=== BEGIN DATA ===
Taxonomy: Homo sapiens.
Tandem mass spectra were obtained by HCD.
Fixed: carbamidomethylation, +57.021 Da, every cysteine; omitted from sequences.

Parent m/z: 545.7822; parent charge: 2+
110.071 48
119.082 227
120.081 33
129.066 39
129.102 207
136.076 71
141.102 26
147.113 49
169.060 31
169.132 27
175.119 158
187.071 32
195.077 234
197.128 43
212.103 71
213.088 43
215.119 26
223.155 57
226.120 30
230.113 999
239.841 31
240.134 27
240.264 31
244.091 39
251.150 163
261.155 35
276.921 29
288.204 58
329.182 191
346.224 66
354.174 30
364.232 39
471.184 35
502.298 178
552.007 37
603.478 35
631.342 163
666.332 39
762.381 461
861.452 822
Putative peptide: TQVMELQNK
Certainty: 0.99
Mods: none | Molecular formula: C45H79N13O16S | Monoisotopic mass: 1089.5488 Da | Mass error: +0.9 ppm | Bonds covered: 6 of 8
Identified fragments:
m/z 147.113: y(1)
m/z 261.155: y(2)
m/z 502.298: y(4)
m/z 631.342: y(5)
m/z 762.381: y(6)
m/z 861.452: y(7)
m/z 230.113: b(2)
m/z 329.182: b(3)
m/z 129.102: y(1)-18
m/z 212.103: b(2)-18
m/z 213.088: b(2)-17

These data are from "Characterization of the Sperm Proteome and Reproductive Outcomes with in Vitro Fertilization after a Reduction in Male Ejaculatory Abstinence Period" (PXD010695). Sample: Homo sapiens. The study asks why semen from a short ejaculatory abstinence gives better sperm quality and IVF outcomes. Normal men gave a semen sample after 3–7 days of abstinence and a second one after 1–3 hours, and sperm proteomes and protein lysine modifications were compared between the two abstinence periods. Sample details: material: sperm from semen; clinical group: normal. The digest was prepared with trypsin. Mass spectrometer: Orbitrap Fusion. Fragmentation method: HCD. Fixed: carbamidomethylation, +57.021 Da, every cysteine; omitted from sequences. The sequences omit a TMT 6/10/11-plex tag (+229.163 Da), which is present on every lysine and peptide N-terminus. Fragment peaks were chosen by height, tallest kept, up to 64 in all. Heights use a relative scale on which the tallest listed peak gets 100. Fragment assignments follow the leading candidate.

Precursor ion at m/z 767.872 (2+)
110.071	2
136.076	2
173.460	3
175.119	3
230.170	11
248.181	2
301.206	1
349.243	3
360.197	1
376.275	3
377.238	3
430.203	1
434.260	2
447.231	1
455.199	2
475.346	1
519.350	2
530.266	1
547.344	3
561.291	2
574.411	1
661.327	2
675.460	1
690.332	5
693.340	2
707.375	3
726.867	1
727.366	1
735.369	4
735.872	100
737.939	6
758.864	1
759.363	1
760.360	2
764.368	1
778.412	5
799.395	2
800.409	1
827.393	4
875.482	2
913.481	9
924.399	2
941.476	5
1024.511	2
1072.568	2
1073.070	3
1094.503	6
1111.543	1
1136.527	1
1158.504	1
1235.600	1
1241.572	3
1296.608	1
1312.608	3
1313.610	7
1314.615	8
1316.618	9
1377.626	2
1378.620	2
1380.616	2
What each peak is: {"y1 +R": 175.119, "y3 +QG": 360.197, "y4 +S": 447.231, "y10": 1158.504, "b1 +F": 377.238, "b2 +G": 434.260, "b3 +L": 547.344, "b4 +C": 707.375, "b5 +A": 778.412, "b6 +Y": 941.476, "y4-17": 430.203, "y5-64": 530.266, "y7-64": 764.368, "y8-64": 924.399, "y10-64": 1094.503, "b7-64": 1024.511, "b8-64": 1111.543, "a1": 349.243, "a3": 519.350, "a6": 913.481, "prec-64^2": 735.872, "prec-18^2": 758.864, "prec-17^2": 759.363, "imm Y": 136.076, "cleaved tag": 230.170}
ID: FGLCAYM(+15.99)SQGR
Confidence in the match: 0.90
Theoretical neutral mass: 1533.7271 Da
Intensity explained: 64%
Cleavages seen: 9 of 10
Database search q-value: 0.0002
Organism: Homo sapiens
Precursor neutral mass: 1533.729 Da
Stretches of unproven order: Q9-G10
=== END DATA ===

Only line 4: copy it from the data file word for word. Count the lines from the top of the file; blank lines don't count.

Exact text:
Parent m/z: 545.7822; parent charge: 2+